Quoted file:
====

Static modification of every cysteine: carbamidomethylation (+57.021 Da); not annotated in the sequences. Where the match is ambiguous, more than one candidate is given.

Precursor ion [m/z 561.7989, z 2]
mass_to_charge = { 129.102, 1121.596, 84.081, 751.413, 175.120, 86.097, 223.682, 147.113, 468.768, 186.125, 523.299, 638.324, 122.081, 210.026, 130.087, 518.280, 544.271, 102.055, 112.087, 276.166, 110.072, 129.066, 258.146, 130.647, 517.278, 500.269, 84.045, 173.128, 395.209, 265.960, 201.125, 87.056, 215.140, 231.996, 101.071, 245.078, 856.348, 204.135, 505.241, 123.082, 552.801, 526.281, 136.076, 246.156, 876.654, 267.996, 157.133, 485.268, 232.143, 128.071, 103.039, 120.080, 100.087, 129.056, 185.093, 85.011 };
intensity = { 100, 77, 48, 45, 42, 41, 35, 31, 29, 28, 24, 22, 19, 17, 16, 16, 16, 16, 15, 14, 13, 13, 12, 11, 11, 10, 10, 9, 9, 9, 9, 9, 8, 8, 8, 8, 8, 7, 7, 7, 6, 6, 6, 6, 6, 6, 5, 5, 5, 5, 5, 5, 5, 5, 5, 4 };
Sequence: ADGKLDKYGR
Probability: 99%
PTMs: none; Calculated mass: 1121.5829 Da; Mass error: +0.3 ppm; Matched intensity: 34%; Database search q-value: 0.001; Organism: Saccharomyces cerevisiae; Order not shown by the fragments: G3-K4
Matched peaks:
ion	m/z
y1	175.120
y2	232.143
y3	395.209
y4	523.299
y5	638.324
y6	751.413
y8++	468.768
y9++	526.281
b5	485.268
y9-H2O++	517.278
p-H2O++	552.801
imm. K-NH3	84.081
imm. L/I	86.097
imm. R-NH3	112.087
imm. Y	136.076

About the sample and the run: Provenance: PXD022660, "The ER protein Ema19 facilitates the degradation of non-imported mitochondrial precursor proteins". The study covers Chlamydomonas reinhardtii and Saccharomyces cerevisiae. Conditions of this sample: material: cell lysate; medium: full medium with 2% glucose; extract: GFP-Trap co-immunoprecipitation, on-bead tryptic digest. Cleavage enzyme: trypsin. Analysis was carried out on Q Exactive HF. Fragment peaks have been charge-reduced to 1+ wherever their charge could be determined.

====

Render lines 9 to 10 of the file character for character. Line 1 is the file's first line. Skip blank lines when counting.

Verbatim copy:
ion	m/z
y1	175.120